Cornell Cooperative Extension, Franklin County 4-H youth, all of the livestock animals, and the traditional lineup of 4-H activities and competitions have been part of the rich heritage of the fair for as long as most 4-H and Future Farmers of America families can remember. And the Franklin County Fair Board has upheld an enduring tradition of support for both FFA and Cooperative Extension 4-H programs and 4-H youth.

The fair is not actually a part of the 4-H program and CCE and the fair board are not directly related. Still, both organizations have been cooperating for generations to assure continued success at one of the largest county fairs in the region. The fair continues to be a place where 4-H members and others in the community can come together to exhibit their skills, their craftsmanship, their showmanship, and their animals, and it remains a showcase for 4-H and FFA members exhibiting their prize livestock, as well as their garden, home economics, and crafts projects. On display are homegrown and handmade items of all kinds; fruits and vegetables, artwork, photography, and a wide variety of creative projects; each one sporting an award ribbon.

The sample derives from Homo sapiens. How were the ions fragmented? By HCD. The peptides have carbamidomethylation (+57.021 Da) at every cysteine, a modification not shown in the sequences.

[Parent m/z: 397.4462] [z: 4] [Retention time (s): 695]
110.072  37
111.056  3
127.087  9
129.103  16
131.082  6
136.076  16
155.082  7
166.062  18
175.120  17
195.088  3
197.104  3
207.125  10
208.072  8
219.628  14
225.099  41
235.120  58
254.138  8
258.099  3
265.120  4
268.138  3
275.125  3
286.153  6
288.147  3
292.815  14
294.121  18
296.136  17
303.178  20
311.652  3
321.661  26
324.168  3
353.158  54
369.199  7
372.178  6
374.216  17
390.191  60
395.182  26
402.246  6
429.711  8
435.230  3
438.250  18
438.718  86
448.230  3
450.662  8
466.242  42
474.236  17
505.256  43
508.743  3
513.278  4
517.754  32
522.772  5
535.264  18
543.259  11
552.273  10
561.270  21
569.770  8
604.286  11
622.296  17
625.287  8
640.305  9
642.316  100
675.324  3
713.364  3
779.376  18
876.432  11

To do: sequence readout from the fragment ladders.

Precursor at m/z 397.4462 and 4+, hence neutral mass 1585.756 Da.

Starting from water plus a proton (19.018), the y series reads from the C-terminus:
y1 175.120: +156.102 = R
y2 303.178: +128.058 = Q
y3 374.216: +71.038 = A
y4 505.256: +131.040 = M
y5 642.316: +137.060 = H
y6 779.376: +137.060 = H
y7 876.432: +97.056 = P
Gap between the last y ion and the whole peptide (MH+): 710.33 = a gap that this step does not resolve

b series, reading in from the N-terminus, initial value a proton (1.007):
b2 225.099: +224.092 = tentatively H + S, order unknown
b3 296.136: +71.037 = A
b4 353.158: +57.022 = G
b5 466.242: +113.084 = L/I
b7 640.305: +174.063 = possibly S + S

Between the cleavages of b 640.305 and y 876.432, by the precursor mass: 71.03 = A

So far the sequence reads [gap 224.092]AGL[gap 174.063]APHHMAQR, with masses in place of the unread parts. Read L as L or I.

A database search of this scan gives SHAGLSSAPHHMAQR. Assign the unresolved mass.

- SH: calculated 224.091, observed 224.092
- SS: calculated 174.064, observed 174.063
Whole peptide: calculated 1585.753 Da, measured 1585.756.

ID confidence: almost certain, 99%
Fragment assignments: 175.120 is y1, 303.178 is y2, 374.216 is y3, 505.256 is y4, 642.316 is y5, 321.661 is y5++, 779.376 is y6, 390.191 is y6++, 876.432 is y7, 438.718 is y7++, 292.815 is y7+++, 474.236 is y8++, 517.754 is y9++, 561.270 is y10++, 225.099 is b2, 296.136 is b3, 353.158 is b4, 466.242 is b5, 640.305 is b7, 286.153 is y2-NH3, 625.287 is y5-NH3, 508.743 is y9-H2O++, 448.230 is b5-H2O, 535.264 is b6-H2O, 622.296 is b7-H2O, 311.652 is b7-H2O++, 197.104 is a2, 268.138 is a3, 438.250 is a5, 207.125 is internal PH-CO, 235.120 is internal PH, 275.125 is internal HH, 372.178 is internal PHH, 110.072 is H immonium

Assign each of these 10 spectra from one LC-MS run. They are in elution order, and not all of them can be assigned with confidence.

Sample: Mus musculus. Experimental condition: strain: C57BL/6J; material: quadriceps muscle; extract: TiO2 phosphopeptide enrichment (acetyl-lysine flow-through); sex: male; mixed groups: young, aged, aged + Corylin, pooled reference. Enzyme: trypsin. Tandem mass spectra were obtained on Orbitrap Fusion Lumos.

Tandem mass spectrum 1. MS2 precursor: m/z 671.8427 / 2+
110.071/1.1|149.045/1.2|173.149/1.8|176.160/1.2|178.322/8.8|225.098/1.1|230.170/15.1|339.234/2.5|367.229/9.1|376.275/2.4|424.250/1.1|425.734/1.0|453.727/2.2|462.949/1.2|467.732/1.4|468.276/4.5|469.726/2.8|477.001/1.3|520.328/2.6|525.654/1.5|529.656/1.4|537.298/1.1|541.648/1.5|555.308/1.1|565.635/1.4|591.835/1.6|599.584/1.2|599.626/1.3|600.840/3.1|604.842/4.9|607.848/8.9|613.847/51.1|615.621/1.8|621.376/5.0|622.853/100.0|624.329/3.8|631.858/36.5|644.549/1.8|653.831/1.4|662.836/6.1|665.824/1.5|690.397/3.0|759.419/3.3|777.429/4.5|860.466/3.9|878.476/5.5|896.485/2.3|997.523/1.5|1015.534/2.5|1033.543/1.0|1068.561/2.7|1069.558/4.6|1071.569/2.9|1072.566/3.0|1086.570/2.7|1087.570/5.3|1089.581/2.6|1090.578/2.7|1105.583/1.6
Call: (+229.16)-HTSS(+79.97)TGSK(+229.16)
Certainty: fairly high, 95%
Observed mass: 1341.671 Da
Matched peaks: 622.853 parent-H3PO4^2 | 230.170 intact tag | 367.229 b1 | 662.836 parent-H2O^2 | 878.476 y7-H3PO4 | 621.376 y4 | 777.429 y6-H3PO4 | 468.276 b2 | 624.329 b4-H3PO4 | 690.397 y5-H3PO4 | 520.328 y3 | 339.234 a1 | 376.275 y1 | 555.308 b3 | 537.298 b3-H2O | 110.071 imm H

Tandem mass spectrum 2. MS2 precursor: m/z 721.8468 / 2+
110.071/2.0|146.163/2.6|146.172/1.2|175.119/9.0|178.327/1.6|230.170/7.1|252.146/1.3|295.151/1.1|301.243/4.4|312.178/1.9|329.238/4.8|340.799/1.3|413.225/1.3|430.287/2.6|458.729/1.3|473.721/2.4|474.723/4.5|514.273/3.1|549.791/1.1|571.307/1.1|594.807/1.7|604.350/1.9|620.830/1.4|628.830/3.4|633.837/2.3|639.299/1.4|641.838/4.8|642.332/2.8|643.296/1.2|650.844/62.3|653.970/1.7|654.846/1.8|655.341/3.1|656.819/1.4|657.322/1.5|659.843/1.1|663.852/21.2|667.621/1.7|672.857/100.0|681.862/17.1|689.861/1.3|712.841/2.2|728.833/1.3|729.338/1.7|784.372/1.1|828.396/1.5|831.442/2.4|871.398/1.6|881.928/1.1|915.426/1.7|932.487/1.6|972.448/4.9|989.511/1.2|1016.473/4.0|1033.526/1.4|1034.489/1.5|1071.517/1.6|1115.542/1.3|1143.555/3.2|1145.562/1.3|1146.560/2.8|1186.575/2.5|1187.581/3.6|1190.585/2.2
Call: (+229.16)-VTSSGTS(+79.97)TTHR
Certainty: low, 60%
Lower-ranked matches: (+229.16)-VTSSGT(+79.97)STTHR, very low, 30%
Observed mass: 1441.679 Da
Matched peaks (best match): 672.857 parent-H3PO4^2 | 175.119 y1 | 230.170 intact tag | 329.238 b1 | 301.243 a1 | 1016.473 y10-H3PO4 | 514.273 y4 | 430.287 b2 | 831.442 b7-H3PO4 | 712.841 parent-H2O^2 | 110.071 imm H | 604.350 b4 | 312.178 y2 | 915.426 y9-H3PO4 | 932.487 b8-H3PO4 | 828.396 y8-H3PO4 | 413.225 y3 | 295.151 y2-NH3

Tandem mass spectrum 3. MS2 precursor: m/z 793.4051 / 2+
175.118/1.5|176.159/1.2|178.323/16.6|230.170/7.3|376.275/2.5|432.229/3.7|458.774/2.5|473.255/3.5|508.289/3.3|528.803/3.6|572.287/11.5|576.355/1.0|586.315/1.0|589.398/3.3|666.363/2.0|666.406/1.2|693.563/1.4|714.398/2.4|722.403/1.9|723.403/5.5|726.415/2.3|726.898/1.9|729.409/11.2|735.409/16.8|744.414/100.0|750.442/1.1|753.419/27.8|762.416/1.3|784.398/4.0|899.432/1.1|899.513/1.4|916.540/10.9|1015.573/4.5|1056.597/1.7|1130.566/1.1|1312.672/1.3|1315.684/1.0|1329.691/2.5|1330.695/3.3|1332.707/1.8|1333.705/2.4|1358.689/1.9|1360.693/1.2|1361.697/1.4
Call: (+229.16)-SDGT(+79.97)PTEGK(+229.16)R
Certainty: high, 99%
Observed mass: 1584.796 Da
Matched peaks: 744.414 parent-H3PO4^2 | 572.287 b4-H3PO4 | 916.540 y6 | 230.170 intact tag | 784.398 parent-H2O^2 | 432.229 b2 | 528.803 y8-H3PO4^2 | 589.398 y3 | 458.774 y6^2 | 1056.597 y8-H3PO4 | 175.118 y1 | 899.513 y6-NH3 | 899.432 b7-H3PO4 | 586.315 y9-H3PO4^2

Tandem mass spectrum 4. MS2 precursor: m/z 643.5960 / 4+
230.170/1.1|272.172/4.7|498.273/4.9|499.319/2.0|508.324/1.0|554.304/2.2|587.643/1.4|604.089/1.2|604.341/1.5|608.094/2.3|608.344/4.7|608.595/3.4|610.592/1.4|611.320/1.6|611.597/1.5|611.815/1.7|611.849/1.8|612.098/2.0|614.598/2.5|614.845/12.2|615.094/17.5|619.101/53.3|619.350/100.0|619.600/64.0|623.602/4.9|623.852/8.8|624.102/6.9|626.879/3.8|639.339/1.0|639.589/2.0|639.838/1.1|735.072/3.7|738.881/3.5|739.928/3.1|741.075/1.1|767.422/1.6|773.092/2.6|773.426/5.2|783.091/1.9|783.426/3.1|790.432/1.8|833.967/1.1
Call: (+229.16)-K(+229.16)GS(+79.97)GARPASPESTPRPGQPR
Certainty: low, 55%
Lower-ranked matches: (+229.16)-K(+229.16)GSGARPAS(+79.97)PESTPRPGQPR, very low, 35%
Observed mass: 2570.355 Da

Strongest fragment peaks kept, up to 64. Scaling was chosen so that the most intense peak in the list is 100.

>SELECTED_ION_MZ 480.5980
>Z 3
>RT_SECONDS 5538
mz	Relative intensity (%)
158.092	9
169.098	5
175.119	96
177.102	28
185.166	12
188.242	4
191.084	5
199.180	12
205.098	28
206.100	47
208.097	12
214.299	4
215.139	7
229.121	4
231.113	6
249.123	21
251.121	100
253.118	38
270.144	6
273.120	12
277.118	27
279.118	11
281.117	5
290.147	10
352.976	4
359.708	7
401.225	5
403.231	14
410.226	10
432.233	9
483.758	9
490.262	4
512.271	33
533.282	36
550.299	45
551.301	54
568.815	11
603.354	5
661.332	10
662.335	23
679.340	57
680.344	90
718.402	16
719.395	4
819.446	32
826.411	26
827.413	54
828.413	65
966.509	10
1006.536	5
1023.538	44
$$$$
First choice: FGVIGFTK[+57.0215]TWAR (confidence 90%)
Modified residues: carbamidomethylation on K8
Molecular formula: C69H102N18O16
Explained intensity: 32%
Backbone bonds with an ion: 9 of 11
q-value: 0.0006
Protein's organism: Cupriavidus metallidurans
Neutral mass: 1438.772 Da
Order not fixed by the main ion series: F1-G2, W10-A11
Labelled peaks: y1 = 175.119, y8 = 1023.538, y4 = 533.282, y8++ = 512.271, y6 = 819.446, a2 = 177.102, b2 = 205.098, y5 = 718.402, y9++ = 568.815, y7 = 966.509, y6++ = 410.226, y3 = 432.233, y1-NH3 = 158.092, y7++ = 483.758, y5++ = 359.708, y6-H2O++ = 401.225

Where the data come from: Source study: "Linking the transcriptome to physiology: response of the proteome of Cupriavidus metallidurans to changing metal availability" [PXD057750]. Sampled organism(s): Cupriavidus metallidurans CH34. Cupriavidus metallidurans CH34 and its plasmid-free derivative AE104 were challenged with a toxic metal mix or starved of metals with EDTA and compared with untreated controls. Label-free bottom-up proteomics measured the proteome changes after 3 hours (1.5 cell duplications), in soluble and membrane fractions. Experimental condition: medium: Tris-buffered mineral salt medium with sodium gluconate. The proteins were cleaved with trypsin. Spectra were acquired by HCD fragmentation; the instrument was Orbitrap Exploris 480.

We know that participation in the county fair really does make a difference in the lives of our young children. Preparation for County Fair requires an investment of time and energy that results in our youth developing project-related, decision making, leadership, and other life skills. The experience builds character and relationships, and teaches children about setting and reaching goals and working together in solidarity. It's a time of memories, positive experiences, and of lasting friendships. At Cornell Cooperative Extension, we believe that the county fair is a time to celebrate the bounty of local agriculture, the spirit of our communities, and the accomplishments of our 4-H youth.